The victories underscore what is perhaps both the main point of the global Anonymous movement and the secret of its success—that the people in charge, whether they be in Alexandria, Egypt or Alexandria, Virginia—are too corrupt, too complacent and too careless too be trusted. Almost nothing makes that point as effectively as Internet security: Officials have known that the networks were vulnerable for well over a decade and have chosen to do little about it.
Anonymous lays siege to websites using a method called “distributed denial of service” or DDoS. There is nothing new about a DDoS attack, which basically floods a computer that is connected to the Internet with messages, such as connection requests, until it crashes.
Since then the size and frequency of DDoS attacks has continued to increase. Akamai, whose content delivery network spans 80,000 servers in 70 countries, recently reported that DDoS attack incidents had soared 2,000 percent in the past three years. Experts describe DDoS attacks of 10 Gigabits per second and larger as “the new normal.” IT analyst groups like Forrester and Gartner regularly advise their clients to invest in DDoS protection.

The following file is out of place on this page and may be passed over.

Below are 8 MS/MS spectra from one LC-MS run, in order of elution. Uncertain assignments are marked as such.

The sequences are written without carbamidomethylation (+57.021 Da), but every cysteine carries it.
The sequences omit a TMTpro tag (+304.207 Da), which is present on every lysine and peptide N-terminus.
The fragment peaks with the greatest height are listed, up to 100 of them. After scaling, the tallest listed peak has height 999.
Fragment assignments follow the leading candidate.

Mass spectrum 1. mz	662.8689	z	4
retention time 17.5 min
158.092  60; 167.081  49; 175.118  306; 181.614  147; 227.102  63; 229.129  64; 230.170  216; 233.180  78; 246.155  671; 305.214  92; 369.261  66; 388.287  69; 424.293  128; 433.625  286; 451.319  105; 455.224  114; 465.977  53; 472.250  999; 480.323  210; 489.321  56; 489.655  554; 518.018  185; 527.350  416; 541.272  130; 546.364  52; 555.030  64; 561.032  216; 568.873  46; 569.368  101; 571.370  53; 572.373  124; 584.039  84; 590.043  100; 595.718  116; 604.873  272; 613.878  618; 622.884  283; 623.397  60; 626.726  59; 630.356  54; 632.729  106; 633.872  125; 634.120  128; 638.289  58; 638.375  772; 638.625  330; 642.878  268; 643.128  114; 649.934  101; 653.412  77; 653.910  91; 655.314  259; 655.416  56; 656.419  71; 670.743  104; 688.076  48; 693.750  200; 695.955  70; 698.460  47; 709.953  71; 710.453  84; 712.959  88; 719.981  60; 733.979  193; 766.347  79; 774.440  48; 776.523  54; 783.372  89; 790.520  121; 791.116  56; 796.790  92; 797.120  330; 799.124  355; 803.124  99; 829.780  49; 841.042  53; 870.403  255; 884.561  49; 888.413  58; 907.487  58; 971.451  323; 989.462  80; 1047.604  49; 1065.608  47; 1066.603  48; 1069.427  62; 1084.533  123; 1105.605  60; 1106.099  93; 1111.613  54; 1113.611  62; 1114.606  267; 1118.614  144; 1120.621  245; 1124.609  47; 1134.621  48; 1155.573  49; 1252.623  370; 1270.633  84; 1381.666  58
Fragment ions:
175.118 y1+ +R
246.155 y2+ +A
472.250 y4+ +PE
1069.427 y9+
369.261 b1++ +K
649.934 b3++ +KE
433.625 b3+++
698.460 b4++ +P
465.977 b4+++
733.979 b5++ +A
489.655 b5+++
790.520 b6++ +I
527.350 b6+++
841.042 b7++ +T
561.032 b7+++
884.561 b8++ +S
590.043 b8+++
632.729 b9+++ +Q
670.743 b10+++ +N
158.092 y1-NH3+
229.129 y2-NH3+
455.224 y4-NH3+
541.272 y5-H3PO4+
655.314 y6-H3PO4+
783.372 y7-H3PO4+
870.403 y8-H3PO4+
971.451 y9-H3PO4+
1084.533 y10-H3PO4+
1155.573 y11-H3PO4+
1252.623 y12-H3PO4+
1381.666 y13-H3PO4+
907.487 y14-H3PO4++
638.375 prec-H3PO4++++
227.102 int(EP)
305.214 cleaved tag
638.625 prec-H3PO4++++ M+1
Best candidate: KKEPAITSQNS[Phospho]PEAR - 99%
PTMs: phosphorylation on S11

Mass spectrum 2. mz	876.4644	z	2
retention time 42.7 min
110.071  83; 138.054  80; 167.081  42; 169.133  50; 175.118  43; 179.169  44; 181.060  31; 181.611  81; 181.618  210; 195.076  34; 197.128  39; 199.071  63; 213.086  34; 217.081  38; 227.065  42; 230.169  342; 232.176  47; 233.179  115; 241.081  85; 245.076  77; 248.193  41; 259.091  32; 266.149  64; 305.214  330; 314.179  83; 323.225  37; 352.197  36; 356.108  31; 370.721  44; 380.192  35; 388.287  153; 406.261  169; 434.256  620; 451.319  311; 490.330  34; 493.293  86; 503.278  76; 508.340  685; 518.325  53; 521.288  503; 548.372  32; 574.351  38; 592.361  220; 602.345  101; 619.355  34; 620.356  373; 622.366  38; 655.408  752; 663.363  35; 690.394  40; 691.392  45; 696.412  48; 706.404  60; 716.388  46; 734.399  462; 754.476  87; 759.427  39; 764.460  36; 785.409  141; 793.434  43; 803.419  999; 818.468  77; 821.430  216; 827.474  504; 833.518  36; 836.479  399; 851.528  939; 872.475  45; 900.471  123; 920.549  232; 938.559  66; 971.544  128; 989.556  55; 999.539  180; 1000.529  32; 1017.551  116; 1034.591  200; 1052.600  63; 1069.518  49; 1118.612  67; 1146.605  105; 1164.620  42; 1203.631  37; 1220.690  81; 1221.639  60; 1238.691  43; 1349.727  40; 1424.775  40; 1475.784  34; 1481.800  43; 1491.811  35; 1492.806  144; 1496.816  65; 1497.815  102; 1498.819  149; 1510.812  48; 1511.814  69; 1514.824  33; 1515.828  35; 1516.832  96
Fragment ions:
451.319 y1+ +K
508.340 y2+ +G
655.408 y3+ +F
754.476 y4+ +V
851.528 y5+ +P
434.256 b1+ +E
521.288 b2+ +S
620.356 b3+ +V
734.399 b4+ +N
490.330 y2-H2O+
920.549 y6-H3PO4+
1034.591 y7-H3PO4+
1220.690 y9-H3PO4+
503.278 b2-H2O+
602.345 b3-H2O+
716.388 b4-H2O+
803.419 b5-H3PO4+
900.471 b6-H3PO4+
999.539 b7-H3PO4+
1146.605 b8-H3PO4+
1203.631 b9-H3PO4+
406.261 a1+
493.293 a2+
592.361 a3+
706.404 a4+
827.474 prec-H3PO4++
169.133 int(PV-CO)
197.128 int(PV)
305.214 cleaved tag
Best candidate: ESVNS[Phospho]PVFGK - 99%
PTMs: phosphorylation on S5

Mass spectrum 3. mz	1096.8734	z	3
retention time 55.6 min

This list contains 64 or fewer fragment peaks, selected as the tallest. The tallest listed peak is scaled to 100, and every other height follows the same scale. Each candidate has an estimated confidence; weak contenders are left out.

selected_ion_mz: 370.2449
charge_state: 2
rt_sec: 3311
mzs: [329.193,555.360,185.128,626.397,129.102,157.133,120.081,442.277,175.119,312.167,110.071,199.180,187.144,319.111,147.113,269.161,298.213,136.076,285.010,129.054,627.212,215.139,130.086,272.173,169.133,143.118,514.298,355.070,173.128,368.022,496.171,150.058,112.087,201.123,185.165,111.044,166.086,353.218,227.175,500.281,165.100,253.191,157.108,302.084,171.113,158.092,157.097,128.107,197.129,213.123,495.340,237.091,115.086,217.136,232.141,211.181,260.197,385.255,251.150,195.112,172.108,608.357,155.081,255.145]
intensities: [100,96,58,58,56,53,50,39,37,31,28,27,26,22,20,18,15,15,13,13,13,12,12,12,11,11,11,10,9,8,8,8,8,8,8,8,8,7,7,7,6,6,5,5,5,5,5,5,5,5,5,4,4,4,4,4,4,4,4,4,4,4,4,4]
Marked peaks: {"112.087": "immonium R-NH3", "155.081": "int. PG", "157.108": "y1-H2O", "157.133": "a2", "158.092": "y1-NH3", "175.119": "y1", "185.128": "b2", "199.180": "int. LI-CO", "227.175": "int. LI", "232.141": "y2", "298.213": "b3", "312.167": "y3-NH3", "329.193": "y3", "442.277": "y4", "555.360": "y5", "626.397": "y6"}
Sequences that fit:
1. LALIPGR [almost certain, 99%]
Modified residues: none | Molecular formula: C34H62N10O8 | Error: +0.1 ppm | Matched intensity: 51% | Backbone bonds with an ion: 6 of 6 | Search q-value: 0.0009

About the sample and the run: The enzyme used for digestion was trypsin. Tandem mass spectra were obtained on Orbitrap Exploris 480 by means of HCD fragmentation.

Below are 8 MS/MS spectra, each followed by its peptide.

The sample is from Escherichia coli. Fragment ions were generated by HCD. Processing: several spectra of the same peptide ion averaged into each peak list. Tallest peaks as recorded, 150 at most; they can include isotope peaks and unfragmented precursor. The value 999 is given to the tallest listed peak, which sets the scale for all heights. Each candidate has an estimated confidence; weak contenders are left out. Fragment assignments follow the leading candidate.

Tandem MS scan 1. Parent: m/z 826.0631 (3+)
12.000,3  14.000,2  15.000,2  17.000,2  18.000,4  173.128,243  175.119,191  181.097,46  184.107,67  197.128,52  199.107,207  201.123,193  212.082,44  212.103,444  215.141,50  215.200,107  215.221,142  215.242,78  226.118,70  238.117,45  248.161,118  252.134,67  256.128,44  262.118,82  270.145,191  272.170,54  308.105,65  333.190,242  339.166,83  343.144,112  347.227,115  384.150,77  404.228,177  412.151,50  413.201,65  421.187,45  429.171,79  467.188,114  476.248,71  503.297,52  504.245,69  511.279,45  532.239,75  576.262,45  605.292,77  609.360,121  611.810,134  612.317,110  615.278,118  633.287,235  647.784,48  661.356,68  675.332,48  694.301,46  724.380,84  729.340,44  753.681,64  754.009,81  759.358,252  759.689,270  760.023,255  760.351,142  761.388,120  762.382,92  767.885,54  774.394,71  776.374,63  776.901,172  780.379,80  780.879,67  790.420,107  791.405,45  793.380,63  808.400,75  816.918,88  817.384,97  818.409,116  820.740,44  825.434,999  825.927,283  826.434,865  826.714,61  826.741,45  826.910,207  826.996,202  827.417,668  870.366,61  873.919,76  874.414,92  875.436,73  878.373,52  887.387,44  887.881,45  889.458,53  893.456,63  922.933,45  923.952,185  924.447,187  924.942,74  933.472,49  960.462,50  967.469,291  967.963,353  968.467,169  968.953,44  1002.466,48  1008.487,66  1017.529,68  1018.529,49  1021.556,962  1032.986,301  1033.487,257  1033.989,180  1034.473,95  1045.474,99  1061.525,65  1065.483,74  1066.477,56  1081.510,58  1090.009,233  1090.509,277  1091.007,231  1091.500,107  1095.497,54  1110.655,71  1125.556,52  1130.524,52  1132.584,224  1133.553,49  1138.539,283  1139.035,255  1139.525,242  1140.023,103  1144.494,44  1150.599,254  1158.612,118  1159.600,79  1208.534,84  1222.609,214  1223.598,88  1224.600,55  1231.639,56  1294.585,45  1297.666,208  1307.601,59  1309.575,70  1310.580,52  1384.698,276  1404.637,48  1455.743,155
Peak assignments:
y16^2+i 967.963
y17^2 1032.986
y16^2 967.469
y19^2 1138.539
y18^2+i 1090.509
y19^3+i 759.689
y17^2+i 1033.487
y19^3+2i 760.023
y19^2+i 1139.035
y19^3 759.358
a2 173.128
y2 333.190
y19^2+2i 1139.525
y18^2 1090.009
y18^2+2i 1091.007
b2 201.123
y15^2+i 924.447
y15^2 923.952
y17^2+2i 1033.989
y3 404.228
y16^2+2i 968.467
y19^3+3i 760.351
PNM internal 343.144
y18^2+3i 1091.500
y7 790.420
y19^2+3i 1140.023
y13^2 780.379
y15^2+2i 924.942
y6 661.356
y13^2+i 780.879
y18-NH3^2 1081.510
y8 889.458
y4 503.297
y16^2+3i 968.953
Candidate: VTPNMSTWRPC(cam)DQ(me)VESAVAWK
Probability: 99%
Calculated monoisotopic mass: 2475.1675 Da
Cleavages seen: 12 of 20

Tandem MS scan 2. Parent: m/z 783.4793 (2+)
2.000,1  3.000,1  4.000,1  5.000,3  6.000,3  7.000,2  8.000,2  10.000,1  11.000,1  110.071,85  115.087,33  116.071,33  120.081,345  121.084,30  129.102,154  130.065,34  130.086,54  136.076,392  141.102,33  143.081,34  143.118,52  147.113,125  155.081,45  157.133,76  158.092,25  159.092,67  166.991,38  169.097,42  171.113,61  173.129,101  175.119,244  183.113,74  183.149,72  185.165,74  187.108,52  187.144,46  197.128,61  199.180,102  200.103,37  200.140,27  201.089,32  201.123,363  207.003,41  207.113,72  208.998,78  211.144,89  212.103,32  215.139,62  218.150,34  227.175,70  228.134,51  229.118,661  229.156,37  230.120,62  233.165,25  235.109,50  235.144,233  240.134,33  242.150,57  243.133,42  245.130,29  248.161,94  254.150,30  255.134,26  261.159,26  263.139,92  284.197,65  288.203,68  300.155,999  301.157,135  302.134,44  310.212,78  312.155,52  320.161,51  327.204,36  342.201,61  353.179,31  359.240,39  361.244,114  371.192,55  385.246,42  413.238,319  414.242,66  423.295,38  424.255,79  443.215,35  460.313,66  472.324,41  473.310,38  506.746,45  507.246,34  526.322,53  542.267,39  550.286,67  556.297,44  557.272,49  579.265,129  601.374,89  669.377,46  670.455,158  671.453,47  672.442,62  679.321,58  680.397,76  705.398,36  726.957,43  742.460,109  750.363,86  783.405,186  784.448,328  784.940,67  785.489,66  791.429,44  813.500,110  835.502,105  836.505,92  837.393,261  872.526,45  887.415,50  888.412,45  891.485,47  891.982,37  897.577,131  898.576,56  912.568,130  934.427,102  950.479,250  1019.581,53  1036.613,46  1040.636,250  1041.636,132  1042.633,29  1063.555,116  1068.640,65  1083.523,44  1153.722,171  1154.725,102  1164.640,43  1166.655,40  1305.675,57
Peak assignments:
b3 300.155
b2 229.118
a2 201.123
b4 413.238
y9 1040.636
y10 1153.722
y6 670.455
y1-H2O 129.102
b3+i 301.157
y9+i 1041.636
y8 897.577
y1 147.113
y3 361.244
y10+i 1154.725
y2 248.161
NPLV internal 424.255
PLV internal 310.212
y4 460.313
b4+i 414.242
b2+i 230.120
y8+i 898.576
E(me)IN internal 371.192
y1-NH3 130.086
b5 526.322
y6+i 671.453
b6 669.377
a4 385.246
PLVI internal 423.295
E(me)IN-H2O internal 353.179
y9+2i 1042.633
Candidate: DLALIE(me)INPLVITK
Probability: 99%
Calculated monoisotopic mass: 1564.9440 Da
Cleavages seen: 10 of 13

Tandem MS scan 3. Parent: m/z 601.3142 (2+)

But the ongoing rout of large government and corporate sites by Anonymous indicates few are listening.
“Internet security is like life insurance,” said Carlos Morales, vice president of sales engineering for Arbor Networks, which sells DDoS protection to network operators and Internet service providers around the world. “A lot of people don’t think they need life insurance until they have a major event like a heart attack.”
Robert Ayoub, an analyst with Frost and Sullivan describes a pass-the-buck mentality. “Traditionally, companies have seen DDoS as an issue for service providers or the government,” he said, noting that differentiating between a legitimate spike in traffic from an attack isn’t easy.